Manneken Pis is a landmark small bronze sculpture in Brussels, depicting a naked little boy urinating into a fountain’s basin. The figure has been repeatedly stolen: the current statue dates from 1965. The troops put the infant lord in a basket and hung the basket in a tree to encourage them.
The city had held its ground for some time, so the attackers conceived of a plan to place explosive charges at the city walls. A little boy named Julianske happened to be spying on them as they were preparing.
He urinated on the burning fuse and thus saved the city. There was at the time (middle of the 15th century, perhaps as early as 1388) a similar statue made of stone.
In September 2002, a Belgian-born waffle-maker in Florida, named Assayag, set up a replica in front of his waffle stand in the Orlando Fashion Square mall in Orlando, Florida. He recalled the legend as ‘the boy who saved Brussels from fire by extinguishing it with his urine’ (confusing the legend with an incident in Gulliver’s Travels perhaps).
Some shocked shoppers made a formal complaint. The official history of Mannekn Pis can be traced back to the 13th of August 1619 when sculptor Jerome Duquesnoy was commissioned to make a bronze statue to replace a stone one that had become withered over time.
Many great legends bring this little statue to life in the hearts of visitors, and the question is why was this statue erected? One story tells of a tourist father who lost his son in the city and after receiving help from villagers to find the boy, he gifted this statue to them.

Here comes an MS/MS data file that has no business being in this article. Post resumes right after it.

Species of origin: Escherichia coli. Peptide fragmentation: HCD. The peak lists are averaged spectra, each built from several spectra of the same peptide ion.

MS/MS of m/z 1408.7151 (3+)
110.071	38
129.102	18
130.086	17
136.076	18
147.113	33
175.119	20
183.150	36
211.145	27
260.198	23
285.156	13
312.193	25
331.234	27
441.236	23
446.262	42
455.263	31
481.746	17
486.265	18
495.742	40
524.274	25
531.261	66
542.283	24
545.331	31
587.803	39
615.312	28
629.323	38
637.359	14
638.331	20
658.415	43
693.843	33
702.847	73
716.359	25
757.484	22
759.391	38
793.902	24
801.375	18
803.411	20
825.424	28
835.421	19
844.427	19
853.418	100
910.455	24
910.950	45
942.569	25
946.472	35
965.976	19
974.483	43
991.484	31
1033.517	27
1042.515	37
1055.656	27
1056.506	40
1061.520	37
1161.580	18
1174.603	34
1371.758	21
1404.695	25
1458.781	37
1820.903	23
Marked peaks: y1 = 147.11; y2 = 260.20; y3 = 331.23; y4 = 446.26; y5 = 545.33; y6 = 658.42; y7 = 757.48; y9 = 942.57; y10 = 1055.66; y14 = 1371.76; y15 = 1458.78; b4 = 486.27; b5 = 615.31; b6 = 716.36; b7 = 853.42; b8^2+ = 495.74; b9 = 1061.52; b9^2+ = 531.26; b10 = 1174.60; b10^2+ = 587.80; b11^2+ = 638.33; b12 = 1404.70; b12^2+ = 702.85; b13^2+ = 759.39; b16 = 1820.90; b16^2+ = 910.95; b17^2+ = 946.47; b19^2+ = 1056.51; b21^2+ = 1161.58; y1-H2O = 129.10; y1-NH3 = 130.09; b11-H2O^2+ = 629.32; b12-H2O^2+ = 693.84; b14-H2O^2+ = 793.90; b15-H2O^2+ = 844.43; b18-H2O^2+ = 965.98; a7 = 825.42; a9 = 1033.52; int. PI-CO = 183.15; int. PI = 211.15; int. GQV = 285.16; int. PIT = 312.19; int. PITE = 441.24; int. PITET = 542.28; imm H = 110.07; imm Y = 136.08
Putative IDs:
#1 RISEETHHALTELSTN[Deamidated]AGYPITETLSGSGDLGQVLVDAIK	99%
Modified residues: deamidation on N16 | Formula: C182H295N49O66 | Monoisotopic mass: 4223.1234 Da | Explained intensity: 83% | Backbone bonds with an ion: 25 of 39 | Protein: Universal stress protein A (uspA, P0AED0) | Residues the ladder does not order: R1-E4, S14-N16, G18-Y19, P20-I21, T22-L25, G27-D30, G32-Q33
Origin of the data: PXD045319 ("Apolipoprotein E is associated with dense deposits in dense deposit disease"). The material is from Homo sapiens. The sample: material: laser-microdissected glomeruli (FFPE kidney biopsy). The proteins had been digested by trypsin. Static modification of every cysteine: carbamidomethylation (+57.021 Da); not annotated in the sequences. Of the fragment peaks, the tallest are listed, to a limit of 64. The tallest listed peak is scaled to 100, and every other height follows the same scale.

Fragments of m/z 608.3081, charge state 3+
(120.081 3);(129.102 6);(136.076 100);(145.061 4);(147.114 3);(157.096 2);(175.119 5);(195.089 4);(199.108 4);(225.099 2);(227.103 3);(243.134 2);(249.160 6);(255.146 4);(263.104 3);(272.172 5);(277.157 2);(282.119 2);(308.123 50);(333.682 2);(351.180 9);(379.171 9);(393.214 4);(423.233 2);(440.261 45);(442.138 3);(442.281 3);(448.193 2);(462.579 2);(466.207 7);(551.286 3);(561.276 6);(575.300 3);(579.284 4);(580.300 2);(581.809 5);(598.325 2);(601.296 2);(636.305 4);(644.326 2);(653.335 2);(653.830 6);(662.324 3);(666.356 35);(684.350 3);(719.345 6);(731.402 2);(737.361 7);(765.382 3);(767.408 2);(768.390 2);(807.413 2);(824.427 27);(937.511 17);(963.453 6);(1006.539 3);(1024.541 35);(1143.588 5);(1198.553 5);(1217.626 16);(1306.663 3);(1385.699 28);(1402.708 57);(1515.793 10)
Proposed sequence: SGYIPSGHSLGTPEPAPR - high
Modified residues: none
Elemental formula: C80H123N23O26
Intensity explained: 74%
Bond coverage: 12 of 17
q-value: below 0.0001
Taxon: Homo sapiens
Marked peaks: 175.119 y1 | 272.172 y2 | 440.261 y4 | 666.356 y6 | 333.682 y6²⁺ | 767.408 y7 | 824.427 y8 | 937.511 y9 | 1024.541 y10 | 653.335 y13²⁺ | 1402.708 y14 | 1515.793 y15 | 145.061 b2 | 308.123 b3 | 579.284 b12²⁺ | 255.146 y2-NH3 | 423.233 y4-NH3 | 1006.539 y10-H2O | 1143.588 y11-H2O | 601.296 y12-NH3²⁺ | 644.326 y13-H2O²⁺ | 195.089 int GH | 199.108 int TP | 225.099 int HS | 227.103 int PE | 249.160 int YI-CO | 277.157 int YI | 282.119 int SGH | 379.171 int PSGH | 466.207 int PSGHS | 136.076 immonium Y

Another, more daring, tale is one where the boy was a spy during a siege of the city. The people of Brussels don’t simply look upon the cute statuette and show it to tourists. The Manneken Pis plays a full part in the city’s annual calendar and even has an outfit for every occasion.
Manneken Pis’ wardrobe ranges from Santa suits to national costumes from countries around the world. Astonishingly, the statue is regularly dressed in costumes, many of which have been presented by visiting heads of state.
The first costume presented was in 1698, and since then the statue has been presented with well over 700 costumes – from Elvis Presley to Mickey Mouse, from a Tibetan monk to Christopher Columbus.
Although the proliferation of costumes is of twentieth-century origin, the occasional use of costumes dates back almost to the date of casting, the oldest costume on display in the City Museum being of seventeenth-century origin.
The changing of the costume on the figure is a colorful ceremony, often accompanied by brass band music. Many costumes represent the national dress of nations whose citizens come to Brussels as tourists; others are the uniforms of assorted trades, professions, associations, and branches of the civil and military services.
There are many statues across the world, we all wish we could travel and see these wonderful places, some, has many good meanings and history behind it.